Posts Tagged “Film”

District 9: Halo 2 in Joburg

by David on September 24, 2009

District 9, produced by Peter Jackson and directed by South African Neil Blomkamp, grew out of a short SciFi film from 2005, Alive in Joburg. The action takes place in the near future, several years after an enormous spacecraft has (…)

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Låt den rätte komma in / Let the right one in

by David on April 19, 2009

Saw the Tomas Alfredson film Låt den rätte komma in (Let the right one in) last night, in a cinema audience of just six people. Eli’s Theme, from Låt den rätte komma in Oskar, bullied at school, meets a newcomer (…)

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Battle Royale

by David on August 21, 2007

The best proposed solution to the problem of young,feral scrotes I’ve seen is this:

As twisted as it sounds, killing off 41 teens takes a great deal of creativity and an innate sense of pacing in order to avoid, well, cinematic boredom.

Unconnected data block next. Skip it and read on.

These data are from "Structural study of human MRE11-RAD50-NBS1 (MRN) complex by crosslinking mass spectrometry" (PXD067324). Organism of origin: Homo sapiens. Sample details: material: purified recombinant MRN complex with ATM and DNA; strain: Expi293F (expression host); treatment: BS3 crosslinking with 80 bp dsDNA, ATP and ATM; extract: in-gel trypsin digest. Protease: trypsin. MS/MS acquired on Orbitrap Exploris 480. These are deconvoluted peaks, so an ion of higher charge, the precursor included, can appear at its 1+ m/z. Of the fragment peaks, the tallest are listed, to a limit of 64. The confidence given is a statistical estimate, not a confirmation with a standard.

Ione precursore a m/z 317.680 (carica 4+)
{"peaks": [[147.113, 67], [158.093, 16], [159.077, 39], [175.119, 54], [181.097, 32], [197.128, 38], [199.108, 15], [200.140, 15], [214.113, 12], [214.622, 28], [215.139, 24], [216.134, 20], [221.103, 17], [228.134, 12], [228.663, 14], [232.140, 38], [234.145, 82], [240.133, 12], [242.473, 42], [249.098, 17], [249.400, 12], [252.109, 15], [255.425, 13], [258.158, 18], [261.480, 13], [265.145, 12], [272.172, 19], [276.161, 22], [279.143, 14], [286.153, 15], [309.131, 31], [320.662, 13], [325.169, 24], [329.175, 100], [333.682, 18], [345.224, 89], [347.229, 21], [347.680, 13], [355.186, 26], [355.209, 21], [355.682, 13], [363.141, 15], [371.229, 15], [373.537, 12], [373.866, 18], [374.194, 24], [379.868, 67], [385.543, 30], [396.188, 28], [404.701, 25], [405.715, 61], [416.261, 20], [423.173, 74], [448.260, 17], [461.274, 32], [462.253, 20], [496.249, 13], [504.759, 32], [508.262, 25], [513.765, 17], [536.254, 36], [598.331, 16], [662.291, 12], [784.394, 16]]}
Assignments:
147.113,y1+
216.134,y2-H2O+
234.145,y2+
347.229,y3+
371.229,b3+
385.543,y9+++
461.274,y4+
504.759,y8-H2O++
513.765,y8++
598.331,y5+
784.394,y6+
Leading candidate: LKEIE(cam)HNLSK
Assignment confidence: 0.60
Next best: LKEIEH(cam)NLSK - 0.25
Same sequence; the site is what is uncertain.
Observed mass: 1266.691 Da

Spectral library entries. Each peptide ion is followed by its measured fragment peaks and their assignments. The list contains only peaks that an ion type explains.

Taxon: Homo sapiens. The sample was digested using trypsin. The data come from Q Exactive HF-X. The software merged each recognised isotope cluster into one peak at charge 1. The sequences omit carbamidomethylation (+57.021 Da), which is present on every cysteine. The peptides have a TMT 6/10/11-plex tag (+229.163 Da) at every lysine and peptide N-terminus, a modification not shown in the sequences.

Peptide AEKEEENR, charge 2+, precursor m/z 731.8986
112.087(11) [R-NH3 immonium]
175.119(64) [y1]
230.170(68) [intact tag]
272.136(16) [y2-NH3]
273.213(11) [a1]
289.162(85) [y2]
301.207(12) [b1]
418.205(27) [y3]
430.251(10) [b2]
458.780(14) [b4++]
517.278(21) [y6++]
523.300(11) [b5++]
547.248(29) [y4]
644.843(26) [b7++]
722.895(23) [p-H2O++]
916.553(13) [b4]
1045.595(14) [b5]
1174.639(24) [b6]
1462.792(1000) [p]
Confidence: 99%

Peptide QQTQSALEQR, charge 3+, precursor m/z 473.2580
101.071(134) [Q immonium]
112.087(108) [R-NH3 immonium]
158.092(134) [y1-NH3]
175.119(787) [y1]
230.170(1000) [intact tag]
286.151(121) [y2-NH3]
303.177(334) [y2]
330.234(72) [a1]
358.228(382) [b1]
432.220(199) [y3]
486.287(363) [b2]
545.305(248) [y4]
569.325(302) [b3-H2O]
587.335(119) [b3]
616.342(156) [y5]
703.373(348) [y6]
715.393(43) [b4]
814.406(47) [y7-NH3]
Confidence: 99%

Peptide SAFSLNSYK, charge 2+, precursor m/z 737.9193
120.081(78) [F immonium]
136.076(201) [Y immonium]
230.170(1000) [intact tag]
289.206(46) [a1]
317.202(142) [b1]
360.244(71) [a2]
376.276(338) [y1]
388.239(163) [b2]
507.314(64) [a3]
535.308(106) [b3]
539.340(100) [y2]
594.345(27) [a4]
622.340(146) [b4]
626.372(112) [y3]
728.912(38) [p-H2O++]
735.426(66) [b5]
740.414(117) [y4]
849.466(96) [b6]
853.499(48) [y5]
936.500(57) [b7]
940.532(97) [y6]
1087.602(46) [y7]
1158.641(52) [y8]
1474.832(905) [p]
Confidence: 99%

Eternal Sunshine

by David on April 9, 2007

Eternal Sunshine of the Spotless Mind is on the TV here tonight. I’ve seen it just the once and I’ve been meaning to see it again. The proper temporal order is maddeningly difficult to work out in retrospect and I suppose there is no great benefit in trying, as if some revelation came with the completion of a crossword puzzle – but the film was impressive and Kaufman’s a fine artist (and, I’d say, the obvious auteur here).

I read the Pope poem, Eloisa to Abelard after I’d seen the film. The first stanza fits nicely with the theme:

In these deep solitudes and awful cells,
Where heav'nly-pensive contemplation dwells,
And ever-musing melancholy reigns;
What means this tumult in a vestal's veins?
Why rove my thoughts beyond this last retreat?
Why feels my heart its long-forgotten heat?
Yet, yet I love!--From Abelard it came,
And Eloisa yet must kiss the name

and later,

How happy is the blameless vestal's lot!
The world forgetting, by the world forgot.
Eternal sunshine of the spotless mind!

Herzog’s Grizzly Man

by David on April 2, 2006

Saw Werner Herzog’s Grizzly Man this evening. At several points Herzog directly voices his opinion that Nature is fundamentally chaotic and brutal, and contrasts this with Treadwell’s romantic, anthropomorphic and sentimental take on the huge Grizzly bears of Alaska.